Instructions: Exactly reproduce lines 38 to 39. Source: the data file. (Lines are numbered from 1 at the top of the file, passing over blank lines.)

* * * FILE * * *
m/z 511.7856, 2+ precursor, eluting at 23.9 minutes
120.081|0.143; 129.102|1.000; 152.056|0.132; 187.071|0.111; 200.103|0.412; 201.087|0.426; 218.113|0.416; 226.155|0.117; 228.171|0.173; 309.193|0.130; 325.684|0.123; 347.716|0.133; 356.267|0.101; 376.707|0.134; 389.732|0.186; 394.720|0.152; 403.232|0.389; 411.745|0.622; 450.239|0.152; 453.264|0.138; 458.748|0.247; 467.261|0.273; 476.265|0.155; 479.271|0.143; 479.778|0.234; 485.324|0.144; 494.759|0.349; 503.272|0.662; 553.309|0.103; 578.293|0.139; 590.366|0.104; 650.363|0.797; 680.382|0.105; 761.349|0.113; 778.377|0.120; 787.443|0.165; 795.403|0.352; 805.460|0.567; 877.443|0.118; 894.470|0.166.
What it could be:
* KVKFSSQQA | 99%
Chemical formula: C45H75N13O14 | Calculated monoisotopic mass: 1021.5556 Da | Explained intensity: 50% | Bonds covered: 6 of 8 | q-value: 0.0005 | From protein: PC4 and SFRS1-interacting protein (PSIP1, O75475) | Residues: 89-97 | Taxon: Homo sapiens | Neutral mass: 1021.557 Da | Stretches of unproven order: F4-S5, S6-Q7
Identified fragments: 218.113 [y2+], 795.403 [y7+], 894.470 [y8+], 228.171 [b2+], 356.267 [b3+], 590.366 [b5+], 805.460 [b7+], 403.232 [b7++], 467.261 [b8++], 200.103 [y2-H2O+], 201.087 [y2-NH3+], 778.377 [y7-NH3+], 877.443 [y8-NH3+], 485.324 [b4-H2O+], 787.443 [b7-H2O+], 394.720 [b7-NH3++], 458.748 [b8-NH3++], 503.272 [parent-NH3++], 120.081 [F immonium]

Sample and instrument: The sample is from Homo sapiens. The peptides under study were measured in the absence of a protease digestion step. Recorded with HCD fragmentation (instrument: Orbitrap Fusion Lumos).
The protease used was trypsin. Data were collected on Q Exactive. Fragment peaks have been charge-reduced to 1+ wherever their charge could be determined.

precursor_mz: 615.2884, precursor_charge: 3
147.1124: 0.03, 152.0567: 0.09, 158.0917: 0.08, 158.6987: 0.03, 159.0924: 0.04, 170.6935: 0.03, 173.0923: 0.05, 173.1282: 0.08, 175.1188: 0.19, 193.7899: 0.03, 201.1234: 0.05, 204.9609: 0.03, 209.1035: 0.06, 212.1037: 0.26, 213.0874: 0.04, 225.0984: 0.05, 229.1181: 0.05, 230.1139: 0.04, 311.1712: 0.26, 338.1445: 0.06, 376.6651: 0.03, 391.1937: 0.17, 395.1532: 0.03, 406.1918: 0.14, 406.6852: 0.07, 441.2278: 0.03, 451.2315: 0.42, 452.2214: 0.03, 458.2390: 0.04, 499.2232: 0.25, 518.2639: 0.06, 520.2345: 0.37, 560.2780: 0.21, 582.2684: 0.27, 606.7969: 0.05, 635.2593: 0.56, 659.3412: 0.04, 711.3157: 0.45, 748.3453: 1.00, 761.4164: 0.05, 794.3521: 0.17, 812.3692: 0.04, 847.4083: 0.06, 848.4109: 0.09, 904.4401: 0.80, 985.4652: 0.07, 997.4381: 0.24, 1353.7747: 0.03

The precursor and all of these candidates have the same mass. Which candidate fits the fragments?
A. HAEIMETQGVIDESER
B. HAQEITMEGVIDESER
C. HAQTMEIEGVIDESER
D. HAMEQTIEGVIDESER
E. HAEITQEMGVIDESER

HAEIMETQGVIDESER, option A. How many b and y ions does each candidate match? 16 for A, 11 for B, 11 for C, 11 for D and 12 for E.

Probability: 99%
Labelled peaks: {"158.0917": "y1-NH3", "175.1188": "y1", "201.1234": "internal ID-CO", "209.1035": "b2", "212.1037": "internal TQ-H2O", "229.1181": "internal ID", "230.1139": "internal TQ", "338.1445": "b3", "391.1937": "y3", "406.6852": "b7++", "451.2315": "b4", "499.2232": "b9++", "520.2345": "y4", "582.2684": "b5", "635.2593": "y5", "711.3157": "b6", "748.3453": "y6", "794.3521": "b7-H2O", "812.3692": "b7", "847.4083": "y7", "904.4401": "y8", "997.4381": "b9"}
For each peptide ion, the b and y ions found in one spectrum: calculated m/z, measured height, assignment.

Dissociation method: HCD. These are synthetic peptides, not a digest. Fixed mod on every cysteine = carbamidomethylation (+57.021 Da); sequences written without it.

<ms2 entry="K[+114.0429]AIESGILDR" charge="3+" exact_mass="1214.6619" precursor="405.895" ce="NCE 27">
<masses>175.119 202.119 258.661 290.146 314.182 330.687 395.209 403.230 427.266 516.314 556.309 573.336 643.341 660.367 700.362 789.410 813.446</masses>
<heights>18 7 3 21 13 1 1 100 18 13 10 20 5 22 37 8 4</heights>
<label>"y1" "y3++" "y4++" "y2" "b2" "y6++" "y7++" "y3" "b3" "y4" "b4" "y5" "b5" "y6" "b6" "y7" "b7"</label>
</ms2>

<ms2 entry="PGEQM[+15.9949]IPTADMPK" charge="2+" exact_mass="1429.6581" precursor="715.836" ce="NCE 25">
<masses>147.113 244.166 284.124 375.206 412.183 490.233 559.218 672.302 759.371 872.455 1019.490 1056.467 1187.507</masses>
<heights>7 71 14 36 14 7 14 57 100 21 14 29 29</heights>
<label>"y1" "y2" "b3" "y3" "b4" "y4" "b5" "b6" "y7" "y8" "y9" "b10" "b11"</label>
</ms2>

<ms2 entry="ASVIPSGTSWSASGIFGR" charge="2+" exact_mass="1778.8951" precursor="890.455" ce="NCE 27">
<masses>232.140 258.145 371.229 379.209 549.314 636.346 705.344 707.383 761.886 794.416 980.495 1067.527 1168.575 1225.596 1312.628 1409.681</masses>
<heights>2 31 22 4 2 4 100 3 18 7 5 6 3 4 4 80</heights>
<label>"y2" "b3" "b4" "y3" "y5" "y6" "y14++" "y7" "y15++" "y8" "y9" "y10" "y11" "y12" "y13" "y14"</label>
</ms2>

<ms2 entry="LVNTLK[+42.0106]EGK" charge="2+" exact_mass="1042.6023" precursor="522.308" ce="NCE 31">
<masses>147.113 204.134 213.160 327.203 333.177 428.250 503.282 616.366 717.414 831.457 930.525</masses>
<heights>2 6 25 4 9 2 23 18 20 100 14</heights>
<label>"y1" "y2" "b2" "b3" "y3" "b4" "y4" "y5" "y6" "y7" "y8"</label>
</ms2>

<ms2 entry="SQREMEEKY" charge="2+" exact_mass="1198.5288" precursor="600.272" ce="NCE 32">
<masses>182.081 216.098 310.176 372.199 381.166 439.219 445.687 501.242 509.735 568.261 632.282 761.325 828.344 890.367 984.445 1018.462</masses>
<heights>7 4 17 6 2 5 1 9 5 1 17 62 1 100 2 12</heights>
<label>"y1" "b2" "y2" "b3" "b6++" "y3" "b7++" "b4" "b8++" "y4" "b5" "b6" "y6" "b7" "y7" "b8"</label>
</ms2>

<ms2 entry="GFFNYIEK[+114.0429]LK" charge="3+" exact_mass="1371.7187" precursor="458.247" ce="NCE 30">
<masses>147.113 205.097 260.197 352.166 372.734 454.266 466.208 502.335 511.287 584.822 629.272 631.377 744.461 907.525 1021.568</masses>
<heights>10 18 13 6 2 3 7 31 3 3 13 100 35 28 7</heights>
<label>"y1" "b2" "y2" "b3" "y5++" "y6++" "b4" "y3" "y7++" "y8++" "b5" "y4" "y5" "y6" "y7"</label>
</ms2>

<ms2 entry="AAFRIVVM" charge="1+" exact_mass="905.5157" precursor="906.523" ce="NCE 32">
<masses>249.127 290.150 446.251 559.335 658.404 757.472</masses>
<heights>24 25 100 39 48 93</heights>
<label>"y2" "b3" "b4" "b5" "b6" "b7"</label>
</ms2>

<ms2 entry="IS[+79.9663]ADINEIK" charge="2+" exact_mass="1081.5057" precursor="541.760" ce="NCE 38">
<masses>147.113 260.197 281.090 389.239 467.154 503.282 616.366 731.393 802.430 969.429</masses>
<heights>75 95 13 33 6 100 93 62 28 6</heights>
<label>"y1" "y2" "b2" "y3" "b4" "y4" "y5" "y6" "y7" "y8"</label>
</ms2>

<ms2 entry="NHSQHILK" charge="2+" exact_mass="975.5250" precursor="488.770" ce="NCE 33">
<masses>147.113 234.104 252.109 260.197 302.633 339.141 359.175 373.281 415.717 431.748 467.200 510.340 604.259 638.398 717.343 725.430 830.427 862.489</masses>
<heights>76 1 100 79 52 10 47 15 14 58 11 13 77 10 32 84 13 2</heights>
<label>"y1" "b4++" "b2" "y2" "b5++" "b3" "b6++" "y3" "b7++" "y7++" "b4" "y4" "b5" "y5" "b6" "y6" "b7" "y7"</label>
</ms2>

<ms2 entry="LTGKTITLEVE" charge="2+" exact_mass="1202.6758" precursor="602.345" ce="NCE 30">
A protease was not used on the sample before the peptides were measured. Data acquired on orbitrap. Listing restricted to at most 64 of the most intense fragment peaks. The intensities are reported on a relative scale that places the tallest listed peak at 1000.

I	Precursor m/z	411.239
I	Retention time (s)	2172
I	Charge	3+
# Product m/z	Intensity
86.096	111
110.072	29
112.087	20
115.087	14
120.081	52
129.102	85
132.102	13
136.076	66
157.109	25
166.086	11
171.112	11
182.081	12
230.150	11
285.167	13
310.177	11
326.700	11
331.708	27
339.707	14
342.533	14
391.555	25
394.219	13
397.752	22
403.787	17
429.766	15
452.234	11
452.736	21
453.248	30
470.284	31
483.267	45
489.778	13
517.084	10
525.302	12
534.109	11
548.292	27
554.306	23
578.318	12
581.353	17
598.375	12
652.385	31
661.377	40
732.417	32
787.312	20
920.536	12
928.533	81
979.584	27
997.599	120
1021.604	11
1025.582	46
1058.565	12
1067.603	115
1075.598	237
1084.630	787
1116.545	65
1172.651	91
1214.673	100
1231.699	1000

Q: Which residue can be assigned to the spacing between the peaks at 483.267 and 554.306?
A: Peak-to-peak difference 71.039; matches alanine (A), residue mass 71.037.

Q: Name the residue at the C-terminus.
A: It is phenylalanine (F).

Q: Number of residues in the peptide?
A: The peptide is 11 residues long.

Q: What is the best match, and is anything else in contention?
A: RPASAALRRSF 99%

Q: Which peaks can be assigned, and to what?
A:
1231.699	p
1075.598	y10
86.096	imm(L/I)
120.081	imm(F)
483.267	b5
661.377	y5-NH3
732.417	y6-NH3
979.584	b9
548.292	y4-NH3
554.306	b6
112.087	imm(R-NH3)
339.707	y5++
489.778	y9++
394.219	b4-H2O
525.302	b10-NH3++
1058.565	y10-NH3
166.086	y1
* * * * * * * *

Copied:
<masses>147.113 204.134 213.160 327.203 333.177 428.250 503.282 616.366 717.414 831.457 930.525</masses>
<heights>2 6 25 4 9 2 23 18 20 100 14</heights>